Attack 4: Simulating a Dual-Homed Switch 63

Summary 64

References 65

Chapter 4

Are VLANS Safe? 67

IEEE 802.1Q Overview 67

Frame Classification 68

Go Native 69

Attack of the 802.1Q Tag Stack 71

Understanding Cisco Dynamic Trunking Protocol 76

Crafting a DTP Attack 76

Countermeasures to DTP Attacks 80

Understanding Cisco VTP 80

VTP Vulnerabilities 81

Summary 82

References 82

Chapter 5

Leveraging DHCP Weaknesses 85

DHCP Overview 85

Attacks Against DHCP 89

DHCP Scope Exhaustion: DoS Attack Against DHCP 89

Yensinia 89

Gobbler 90

Hijacking Traffic Using DHCP Rogue Servers 92

Countermeasures to DHCP Exhaustion Attacks 93

Port Security 94

Introducing DHCP Snooping 96

Rate-Limiting DHCP Messages per Port 97

DHCP Message Validation 97

DHCP Snooping with Option 82 99

Tips for Deploying DHCP Snooping 99

Tips for Switches That Do Not Support DHCP Snooping 100

DHCP Snooping Against IP/MAC Spoofing Attacks 100

Summary 103

References 103

Chapter 6

Exploiting IPv4 ARP 105

Back to ARP Basics 105

Normal ARP Behavior 105

Gratuitous ARP 107

Risk Analysis for ARP 108

ARP Spoofing Attack 108

Elements of an ARP Spoofing Attack 109

Mounting an ARP Spoofing Attack 111

Mitigating an ARP Spoofing Attack 112

Dynamic ARP Inspection 112

DAI in Cisco IOS 112

DAI in CatOS 115

Protecting the Hosts 115

Intrusion Detection 116

Mitigating Other ARP Vulnerabilities 117

Summary 118

References 118

Chapter 7

Exploiting IPv6 Neighbor Discovery and Router Advertisement 121

Introduction to IPv6 121

Motivation for IPv6 121

What Does IPv6 Change? 122

Neighbor Discovery 126

Stateless Configuration with Router Advertisement 127

Analyzing Risk for ND and Stateless Configuration 129

Mitigating ND and RA Attacks 130

In Hosts 130

In Switches 130

Here Comes Secure ND 131

What Is SEND? 131

Implementation 133

Challenges 133

Summary 133

References 133

Chapter 8

What About Power over Ethernet? 135

Introduction to PoE 135

How PoE Works 136

Detection Mechanism 136

Powering Mechanism 138

Risk Analysis for PoE 139

Types of Attacks 139

Mitigating Attacks 140

Defending Against Power Gobbling 140

Defending Against Power-Changing Attacks 141

Defending Against Shutdown Attacks 141

Defending Against Burning Attacks 142

Summary 143

References 143

Chapter 9

Is HSRP Resilient? 145

HSRP Mechanics 145

Digging into HSRP 147

Attacking HSRP 148

DoS Attack 149

Man-in-the-Middle Attack 150

Information Leakage 151

Mitigating HSRP Attacks 151

Using Strong Authentication 151

Relying on Network Infrastructure 153

Summary 155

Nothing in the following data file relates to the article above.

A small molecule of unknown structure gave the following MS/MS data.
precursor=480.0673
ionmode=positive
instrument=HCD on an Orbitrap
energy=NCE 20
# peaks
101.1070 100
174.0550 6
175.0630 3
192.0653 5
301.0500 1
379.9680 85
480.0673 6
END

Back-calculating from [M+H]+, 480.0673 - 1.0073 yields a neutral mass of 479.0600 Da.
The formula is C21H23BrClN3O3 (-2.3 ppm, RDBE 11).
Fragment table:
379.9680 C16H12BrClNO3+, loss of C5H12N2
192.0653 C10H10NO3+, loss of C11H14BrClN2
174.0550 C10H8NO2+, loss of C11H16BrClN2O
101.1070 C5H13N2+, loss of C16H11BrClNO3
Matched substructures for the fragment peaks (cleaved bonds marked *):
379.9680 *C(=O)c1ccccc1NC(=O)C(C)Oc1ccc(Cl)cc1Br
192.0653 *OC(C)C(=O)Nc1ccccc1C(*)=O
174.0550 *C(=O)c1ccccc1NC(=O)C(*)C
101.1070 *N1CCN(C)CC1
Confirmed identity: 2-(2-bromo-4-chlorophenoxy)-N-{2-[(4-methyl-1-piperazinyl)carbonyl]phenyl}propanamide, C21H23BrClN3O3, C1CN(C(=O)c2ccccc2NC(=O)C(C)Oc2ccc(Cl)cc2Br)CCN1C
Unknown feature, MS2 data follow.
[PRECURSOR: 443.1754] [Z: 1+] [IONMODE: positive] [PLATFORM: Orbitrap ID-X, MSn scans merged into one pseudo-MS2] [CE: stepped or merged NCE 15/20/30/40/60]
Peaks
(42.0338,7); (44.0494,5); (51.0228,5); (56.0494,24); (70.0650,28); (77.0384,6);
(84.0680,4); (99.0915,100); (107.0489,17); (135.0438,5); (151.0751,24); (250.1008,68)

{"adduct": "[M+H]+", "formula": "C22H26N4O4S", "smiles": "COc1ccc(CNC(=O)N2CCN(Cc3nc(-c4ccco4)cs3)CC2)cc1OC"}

References 155

Chapter 10

Can We Bring VRRP Down? 157

Discovering VRRP 157

Diving Deep into VRRP 159

Risk Analysis for VRRP 161

Mitigating VRRP Attacks 161

Using Strong Authentication 162

Relying on the Network Infrastructure 162

Summary 163

References 163

Chapter 11

Information Leaks with Cisco Ancillary Protocols 165

Cisco Discovery Protocol 165

Diving Deep into CDP 165

CDP Risk Analysis 167

CDP Risk Mitigation 169

IEEE Link Layer Discovery Protocol 169

VLAN Trunking Protocol 170

VTP Risk Analysis 172

VTP Risk Mitigation 173

Link Aggregation Protocols 174

Risk Analysis 176

Risk Mitigation 177

Summary 178

References 178

Part II

How Can a Switch Sustain a Denial of Service Attack? 181

Chapter 12

Introduction to Denial of Service Attacks 183

How Does a DoS Attack Differ from a DDoS Attack? 183

Initiating a DDoS Attack 184

Zombie 184

Botnet 185

DoS and DDoS Attacks 186

Attacking the Infrastructure 186

Common Flooding Attacks 187

Mitigating Attacks on Services 187

Attacking LAN Switches Using DoS and DDoS Attacks 188

Anatomy of a Switch 188

Three Planes 189

Data Plane 189

Control Plane 190

Management Plane 190

Attacking the Switch 190

Data Plane Attacks 192

Control Plane Attacks 192

Management Plane Attacks 193

Switch Architecture Attacks 193

Summary 194

Reference 194

Chapter 13

Control Plane Policing 197

Which Services Reside on the Control Plane? 198

Securing the Control Plane on a Switch 198

Implementing Hardware-Based CoPP 200

Configuring Hardware-Based CoPP on the Catalyst 6500 200

Hardware Rate Limiters 201

Hardware-Based CoPP 203

Configuring Control Plane Security on the Cisco ME3400 203

Implementing Software-Based CoPP 206

Configuring Software-Based CoPP 207

Mitigating Attacks Using CoPP 211

Mitigating Attacks on the Catalyst 6500 Switch 211

Telnet Flooding Without CoPP 211

Telnet Flooding with CoPP 212

TTL Expiry Attack 215

Mitigating Attacks on Cisco ME3400 Series Switches 218

CDP Flooding 218

CDP Flooding with L2TP Tunneling 219

Summary 222

References 222

Chapter 14

Disabling Control Plane Protocols 225

Configuring Switches Without Control Plane Protocols 225

Safely Disabling Control Plane Activities 227

Disabling STP 227

Disabling Link Aggregation Protocols 228

Disabling VTP 228

Disabling DTP 228

Disabling Hot Standby Routing Protocol and Virtual Routing Redundancy

Protocol 228

Disabling Management Protocols and Routing Protocols 229

Using an ACL 230

Disabling Other Control Plane Activities 232

Generating ICMP Messages 232

Controlling CDP, IPv6, and IEEE 802.1X 233

Using Smartports Macros 234

Control Plane Activities That Cannot Be Disabled 235

Best Practices for Control Plane 236

Summary 236

Chapter 15

Using Switches to Detect a Data Plane DoS 239

Detecting DoS with NetFlow 239

Enabling NetFlow on a Catalyst 6500 244

NetFlow as a Security Tool 246

Increasing Security with NetFlow Applications 247

Securing Networks with RMON 249

Other Techniques That Detect Active Worms 252

Summary 255

References 255

Part III

Using Switches to Augment the Network Security 257

Chapter 16

Wire Speed Access Control Lists 259

ACLs or Firewalls? 260

State or No State? 261

Protecting the Infrastructure Using ACLs 261

RACL, VACL, and PACL: Many Types of ACLs 263

Working with RACL 264

Working with VACL 265

Working with PACL 267

Technology Behind Fast ACL Lookups 267

Exploring TCAM 268

Summary 270

Chapter 17

Identity-Based Networking Services with 802.1X 273

Foundation 273

Basic Identity Concepts 274

Identification 274

Authentication 274

Authorization 275

Discovering Extensible Authentication Protocol 275

Exploring IEEE 802.1X 277

802.1X Security 279

Integration Value-Add of 802.1X 281

Spanning-Tree Considerations 281

Trunking Considerations 283

Information Leaks 283

Keeping Insiders Honest 285

Port-Security Integration 285

DHCP-Snooping Integration 286

Address Resolution Protocol Inspection Integration 286

Putting It Together 287

Working with Multiple Devices 288

Single-Auth Mode 288

Multihost Mode 289

Index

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Introduction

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Updates